Nudge is like making a default choice so that people tend to not make a choice could benefit nevertheless.
OK. Study show that people tend not to make changes on their default tone settings on their phone, even if they have a lot more choices.
People have automatic (system 1) thinking and reflective (system 2) thinking.
Unfortunately, election is most likely to be system 1 thinking. So candidates that go for longer explanation of policies lost out if they are not also very attractive.
Framing is another way to nudge toward a decision. And people being passive decision makers. That's demonstrate in TV viewing and subscription.
The funny bits that could be repeated to your friends
"Clocky", the alarm clock that is designed to run and hide so that you have to get up and find it in order to make it stop.
"Mental budget" that hold money in different mental jar for food and rent. The mental budget for saving and credit debt. We feel different about money depends on how we see them in our minds.
We need a "fun and entertainment" account if we don't spend enough to make ourselves happy.
The stale popcorn experiment is cool, people would eat if it is in front of them.
Telling people that other people are "voting" would make more people come out and vote. And just by asking them if they are intended to vote on the eve of election would make more of them vote.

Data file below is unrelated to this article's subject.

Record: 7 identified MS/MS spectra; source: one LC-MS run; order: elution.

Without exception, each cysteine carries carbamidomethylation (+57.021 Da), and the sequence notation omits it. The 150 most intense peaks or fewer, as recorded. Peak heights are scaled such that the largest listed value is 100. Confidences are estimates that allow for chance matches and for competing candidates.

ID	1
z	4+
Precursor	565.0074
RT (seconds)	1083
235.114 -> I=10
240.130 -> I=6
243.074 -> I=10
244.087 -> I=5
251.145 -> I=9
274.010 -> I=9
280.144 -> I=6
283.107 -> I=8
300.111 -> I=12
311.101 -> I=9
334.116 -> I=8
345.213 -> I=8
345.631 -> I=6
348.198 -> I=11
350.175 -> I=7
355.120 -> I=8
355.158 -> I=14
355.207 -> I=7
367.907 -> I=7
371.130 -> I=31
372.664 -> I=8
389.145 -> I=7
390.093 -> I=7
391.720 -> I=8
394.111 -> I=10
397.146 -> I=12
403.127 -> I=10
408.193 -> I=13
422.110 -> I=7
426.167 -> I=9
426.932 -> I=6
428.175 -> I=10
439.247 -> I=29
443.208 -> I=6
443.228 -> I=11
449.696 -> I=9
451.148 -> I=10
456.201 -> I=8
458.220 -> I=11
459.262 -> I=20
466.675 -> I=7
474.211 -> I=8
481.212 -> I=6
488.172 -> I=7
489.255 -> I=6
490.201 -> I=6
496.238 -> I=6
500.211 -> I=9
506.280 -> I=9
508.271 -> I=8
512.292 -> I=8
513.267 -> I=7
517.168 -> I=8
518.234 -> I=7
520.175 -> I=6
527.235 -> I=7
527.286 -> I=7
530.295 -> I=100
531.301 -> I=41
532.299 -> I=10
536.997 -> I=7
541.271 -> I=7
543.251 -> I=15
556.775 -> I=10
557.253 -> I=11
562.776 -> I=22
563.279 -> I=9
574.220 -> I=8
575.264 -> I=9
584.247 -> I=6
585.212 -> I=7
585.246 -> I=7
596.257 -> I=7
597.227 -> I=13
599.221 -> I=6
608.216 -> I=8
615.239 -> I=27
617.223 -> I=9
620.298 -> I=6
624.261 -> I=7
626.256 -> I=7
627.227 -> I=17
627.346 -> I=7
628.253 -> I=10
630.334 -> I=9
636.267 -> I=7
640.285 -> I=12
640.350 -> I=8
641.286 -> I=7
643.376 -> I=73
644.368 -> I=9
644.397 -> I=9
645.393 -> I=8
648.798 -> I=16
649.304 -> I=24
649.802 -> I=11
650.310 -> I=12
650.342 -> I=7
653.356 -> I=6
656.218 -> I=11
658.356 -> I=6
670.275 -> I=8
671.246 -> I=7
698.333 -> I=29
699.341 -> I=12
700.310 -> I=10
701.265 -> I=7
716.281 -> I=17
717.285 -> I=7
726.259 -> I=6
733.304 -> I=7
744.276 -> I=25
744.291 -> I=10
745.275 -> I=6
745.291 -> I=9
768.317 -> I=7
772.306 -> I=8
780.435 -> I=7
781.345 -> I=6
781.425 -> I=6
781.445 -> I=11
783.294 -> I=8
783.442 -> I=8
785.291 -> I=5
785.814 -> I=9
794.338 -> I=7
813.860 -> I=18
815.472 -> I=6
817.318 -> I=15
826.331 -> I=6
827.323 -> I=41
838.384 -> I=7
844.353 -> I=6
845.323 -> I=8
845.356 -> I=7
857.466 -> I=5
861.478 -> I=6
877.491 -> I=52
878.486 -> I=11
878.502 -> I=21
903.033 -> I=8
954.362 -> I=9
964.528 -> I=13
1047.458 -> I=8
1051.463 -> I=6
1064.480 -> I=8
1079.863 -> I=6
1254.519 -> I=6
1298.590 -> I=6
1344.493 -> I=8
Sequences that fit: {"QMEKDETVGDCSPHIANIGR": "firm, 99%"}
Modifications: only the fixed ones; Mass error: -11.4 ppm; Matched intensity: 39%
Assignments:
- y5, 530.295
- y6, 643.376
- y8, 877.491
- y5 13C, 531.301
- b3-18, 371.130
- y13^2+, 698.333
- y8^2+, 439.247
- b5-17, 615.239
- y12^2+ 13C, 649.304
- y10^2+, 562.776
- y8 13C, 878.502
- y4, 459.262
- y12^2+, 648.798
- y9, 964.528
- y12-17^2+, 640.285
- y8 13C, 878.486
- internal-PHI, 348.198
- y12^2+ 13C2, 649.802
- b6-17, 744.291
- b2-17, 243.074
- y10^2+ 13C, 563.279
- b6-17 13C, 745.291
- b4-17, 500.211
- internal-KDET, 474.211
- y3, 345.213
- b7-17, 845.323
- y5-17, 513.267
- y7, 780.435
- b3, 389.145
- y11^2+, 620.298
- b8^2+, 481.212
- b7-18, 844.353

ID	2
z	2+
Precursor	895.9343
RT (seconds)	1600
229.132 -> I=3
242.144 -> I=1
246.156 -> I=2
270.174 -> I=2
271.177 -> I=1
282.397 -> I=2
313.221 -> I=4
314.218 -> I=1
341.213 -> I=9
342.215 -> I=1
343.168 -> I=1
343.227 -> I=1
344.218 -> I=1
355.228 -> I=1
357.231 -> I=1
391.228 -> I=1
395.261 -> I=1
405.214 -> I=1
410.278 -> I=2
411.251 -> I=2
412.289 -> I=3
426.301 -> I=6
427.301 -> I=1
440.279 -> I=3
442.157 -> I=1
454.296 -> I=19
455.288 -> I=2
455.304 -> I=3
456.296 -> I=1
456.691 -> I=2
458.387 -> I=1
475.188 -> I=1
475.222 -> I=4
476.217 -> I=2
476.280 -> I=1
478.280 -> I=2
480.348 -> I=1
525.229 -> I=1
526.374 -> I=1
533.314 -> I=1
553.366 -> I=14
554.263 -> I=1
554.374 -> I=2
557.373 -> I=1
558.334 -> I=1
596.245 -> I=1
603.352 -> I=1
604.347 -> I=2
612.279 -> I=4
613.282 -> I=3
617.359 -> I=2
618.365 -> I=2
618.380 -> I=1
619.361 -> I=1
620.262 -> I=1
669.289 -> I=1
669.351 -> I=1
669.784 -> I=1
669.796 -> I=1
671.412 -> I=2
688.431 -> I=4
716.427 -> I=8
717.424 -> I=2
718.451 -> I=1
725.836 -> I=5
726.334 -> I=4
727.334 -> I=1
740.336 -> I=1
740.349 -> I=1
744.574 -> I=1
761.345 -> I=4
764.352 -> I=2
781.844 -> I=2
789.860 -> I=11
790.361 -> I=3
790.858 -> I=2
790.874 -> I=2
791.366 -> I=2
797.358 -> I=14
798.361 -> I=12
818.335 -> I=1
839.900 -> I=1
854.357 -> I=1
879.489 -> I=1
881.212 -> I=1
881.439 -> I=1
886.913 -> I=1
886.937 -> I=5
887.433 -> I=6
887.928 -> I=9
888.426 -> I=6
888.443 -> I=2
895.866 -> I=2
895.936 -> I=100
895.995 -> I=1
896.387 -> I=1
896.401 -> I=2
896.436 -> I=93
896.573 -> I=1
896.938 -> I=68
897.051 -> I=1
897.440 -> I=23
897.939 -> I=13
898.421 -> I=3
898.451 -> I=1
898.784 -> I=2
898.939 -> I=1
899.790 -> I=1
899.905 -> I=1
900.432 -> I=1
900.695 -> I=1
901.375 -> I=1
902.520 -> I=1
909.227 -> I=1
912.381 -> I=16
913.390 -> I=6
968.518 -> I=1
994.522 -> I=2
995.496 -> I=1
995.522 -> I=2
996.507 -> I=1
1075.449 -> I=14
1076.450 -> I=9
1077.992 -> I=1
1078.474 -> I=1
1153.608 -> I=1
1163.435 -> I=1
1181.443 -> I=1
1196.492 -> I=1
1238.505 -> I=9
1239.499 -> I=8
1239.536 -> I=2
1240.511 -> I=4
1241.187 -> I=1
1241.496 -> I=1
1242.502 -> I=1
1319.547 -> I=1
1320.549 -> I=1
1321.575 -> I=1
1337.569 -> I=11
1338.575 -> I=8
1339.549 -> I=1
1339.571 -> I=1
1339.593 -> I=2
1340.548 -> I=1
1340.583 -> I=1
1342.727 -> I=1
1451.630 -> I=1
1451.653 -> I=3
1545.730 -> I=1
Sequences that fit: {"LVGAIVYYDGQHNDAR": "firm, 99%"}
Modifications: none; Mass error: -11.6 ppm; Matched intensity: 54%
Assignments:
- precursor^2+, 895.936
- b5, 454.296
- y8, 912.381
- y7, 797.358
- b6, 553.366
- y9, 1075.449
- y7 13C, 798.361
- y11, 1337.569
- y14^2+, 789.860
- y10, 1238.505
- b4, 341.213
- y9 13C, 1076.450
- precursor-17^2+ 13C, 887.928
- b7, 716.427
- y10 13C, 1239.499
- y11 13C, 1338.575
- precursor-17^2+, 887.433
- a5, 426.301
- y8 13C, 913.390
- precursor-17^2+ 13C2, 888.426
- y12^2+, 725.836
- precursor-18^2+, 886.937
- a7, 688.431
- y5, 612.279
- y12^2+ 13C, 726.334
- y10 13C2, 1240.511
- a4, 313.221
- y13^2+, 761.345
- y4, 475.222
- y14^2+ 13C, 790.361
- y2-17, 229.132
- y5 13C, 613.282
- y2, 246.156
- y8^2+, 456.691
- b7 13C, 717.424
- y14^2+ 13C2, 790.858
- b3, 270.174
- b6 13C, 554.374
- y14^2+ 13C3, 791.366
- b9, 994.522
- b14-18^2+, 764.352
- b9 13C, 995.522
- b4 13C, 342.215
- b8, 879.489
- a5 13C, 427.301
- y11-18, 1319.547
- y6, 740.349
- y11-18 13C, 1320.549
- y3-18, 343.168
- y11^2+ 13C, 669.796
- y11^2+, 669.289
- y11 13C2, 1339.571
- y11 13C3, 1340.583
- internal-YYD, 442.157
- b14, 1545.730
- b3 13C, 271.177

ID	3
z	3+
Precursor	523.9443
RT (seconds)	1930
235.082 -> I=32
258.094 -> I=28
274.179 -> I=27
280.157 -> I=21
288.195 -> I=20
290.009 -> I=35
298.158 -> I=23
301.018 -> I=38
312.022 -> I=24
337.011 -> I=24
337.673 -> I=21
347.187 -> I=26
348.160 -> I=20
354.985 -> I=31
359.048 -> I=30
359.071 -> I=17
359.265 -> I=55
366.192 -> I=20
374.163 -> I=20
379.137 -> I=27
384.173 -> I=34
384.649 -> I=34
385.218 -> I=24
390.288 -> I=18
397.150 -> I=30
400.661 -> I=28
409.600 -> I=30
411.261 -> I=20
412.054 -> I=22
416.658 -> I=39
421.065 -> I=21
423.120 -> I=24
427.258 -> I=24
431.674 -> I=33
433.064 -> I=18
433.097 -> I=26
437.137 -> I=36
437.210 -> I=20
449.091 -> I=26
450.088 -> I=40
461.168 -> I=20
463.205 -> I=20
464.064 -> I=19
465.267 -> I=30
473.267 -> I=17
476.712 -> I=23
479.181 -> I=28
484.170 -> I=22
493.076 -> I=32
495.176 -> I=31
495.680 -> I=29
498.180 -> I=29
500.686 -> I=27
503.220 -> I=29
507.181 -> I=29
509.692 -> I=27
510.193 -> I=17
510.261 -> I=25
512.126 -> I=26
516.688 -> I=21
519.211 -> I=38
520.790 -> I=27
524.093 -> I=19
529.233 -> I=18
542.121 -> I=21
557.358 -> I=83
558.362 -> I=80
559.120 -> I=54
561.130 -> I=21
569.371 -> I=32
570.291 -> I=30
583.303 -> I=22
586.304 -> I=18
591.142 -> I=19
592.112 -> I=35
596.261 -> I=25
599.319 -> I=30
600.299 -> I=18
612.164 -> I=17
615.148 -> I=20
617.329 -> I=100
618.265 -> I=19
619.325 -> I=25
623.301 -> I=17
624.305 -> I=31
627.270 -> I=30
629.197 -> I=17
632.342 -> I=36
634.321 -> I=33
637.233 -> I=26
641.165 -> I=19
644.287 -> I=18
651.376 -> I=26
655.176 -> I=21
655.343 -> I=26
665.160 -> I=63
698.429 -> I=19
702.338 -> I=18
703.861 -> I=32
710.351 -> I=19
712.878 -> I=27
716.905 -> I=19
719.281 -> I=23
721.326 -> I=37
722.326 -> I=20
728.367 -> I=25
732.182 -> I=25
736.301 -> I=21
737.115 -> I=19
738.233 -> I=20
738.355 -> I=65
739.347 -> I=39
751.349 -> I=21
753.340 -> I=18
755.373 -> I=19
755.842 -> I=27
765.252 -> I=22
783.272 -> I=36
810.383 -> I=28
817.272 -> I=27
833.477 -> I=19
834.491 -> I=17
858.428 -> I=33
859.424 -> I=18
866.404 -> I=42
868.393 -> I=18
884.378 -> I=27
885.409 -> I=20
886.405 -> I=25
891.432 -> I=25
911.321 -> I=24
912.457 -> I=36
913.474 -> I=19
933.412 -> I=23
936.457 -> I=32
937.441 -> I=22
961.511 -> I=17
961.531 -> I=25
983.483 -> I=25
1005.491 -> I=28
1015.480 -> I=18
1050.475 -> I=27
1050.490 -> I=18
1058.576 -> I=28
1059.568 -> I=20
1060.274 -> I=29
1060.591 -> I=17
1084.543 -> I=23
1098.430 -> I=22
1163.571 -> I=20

(The opposite is true. For reporting low turn out rate would make more people not to vote.)
How could the election helpers not know about this very important study?
Must tell the world.
Also, telling other people are drinking less, or don't smoke would help to reduce drinking and smoking.
Important things I'm learning here.
The retirement fund story from Sweden reminds us that having a lot of choices might be overwhelming. That government could have made a default choice, like organ donation when people get their driver license.
The best bit is about choice in education that I started this week.
The idea is to use civil union in replace of legal marriage. So marriage is more ceremonial instead of legal and practical.
The stuff that I slight dislike, is giving respect to religion, but for the energy that is wasted, maybe being superficially respectful to nonsense isn't such a bad idea.
They kind of compare the going into writing a book together like a marriage. The contract make them try to stick to the plan, but it wouldn't make them best friends, or have lunch together at least once a week. This is more like two friends talking about how they would be friends, and the contract is just an added part of "nudge" for them to finish this project.
Seriously, for those who want better governance, and better policy to help people, this is a must read.
I enjoyed it. Although some of the points are kind of repeated, while I'm internally saying "yeah yeah Professors, you said it before", I still nodding my head in agreement.
They are try to nudge you too, so they seems a bit hold back, less pushy, when they try to persuade you that it will work, and the world is better when people make better decision for themselves.
If you must go through this book quickly, you might skip some of the examples, but don't skip the theory, for that is the part that you will like to remember later on.